FORTUNE -- Boycotting businesses for political reasons is often a complicated affair. There are always trade-offs. Take SodaStream (SODA), for example. The company's home-carbonation gizmos reduce pollution and enable people to avoid buying bottles and cans of unhealthy soda from giant corporations like Coca-Cola (KO) and PepsiCo (PEP).
For those reasons, SodaStream is especially popular among socially conscious types. But now many of those people are learning that the product's maker isn't some little hippie-run outfit based in Taos, N.M., or Burlington, Vt., but is in fact an Israeli firm that has a manufacturing plant in the occupied West Bank, and so has been deemed a purveyor of "blood bubbles."
What's a progressive shopper to do? As recounted by New York magazine, it's a conundrum for many of them. Some hide their SodaStream machines in cabinets, but keep using them. But for others, it's very simple: If you buy a SodaStream, you are supporting Israel's settlements policy, and you deserve to be shamed. "Enjoy your Palestinian blood cocktails," a "left-wing reporter" told holiday-party guests of New York's Kate Stoeffel.
MORE: SodaStream's bubbly rise
It's a conundrum for SodaStream, too. The location of the SodaStream plant "enrages a politically informed, far-left segment of the liberal-yuppie demographic the product is marketed to," Stoeffel writes.
And it's a conundrum for celebrity endorsers. SodaStream's presence in the West Bank "normalizes" Israel's settlement policy, according to the Jewish Daily Forward, which excoriated actress Scarlett Johansson for signing up this week as SodaStream's global brand ambassador.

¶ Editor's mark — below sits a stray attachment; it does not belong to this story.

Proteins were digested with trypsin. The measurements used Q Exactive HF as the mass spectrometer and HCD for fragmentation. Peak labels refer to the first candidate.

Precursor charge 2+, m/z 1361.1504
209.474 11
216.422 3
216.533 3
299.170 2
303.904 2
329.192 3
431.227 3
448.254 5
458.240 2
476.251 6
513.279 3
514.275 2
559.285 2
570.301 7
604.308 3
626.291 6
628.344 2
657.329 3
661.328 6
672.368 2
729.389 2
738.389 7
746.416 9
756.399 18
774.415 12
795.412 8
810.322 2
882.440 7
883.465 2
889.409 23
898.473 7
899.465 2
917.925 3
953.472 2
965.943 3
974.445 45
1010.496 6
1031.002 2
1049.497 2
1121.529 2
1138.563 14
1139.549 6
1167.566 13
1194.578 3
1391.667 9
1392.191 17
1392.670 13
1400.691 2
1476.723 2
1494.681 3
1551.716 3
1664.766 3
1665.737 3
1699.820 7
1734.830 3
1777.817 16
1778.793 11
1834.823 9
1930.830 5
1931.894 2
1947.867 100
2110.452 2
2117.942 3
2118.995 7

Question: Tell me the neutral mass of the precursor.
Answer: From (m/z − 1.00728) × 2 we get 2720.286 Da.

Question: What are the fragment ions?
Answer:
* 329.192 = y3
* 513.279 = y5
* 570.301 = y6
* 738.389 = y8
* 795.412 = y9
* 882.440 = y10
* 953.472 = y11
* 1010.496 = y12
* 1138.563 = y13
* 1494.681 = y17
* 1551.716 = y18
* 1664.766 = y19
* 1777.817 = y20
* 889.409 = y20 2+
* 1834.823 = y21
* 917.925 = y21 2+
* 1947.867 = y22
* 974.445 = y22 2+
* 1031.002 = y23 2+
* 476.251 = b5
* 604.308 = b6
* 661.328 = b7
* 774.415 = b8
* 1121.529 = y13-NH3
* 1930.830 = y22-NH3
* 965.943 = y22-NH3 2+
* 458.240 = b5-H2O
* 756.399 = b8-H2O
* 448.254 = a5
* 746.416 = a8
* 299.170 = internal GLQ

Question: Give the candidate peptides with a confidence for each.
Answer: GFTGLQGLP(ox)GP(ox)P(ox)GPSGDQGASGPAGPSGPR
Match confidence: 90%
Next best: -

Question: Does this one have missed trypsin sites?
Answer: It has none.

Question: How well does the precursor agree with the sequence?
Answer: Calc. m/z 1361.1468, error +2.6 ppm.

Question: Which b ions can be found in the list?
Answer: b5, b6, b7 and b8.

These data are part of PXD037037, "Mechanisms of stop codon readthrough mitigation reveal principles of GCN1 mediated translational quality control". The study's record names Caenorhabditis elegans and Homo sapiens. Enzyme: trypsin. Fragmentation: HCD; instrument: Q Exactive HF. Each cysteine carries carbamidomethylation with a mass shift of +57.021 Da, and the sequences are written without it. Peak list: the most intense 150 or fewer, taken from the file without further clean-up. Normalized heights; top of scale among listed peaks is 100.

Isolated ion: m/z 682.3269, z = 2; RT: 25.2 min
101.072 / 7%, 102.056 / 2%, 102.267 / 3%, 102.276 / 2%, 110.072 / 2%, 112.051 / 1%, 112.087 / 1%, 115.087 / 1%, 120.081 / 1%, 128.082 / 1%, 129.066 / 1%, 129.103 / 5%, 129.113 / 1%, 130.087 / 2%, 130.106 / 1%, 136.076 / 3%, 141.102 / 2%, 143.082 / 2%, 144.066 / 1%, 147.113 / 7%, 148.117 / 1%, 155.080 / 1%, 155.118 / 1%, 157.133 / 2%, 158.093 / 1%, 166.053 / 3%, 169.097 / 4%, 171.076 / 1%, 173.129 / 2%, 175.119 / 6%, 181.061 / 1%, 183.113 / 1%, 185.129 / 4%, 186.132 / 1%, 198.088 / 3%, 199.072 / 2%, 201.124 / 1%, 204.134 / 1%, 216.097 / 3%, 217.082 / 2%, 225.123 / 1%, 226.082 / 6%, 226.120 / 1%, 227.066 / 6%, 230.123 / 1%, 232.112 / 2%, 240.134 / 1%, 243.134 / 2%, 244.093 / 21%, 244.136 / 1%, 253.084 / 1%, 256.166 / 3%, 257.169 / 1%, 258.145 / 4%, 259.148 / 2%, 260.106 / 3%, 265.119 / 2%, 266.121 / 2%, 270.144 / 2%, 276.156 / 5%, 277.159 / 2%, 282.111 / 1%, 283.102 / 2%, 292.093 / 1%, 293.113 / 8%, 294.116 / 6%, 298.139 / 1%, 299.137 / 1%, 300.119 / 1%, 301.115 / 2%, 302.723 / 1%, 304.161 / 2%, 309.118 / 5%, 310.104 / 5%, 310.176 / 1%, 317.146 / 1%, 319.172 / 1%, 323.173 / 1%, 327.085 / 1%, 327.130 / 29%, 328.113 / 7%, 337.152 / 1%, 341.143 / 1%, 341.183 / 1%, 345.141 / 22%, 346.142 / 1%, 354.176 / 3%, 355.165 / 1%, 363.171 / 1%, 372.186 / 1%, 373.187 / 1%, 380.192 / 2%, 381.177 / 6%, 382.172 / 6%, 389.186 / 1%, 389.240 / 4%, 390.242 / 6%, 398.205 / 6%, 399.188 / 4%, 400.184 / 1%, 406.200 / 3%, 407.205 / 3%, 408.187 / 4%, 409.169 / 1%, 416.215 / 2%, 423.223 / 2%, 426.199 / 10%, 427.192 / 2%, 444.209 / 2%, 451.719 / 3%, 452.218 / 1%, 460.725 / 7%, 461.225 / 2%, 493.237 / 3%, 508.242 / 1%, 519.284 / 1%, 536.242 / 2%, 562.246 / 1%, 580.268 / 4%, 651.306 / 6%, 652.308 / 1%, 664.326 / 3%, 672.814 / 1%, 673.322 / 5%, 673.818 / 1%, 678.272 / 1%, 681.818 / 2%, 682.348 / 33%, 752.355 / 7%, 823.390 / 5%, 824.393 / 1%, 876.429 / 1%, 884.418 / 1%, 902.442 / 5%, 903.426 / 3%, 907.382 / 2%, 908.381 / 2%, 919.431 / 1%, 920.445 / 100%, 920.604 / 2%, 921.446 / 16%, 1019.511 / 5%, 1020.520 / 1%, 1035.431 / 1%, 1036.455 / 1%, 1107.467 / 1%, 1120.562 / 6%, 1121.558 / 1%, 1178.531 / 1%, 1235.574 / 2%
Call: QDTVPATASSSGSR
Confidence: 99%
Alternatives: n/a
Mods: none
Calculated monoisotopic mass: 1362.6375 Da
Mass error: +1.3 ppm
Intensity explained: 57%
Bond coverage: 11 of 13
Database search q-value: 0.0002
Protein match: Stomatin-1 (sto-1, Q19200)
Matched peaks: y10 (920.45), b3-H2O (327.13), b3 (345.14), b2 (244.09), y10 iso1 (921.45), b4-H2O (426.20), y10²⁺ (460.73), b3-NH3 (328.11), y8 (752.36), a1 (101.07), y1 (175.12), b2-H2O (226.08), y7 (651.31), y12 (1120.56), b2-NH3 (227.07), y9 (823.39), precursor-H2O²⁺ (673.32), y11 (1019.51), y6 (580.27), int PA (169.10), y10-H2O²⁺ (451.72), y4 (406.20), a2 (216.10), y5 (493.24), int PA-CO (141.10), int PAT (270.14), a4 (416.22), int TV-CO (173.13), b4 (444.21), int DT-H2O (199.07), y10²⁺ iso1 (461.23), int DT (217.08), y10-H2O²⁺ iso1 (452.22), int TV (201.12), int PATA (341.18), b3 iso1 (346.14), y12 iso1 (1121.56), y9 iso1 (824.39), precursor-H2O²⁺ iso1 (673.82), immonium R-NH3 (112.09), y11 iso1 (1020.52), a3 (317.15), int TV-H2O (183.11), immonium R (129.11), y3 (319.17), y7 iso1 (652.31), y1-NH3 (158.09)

The situation is further complicated by the fact that SodaStream's plant employs hundreds of Palestinians and Israeli Arabs, and houses both a mosque and a synagogue. Boycotting SodaStream as a protest against Israel's settlements policy might make some people feel like they're helping a good cause, but, asks The New Yorker's Emily Greenhouse, "who can measure, or say, whether boycotting SodaStream would help the intangible cause of Palestinian nationhood more than it harms the lives of tangible Palestinian employees?"
The best approach is probably for everybody to assess the situation for themselves, but also to avoid insulting people at parties.
Ari Shavit offers an unvarnished but optimistic assessment of his homeland.
By David Whitford, editor-at-large
FORTUNE -- For my first trip to Israel I prepared three ways. First I watched National Geographic's IMAX movie, Jerusalem, which helped me get my bearings. Next I reread Thomas Friedman's 1989 classic, From Beirut to Jerusalem -- still a terrific introduction to the region's cast of characters (and a gripping foreign correspondent's memoir to boot). Finally I followed MOREDec 12, 2013 7:42 AM ET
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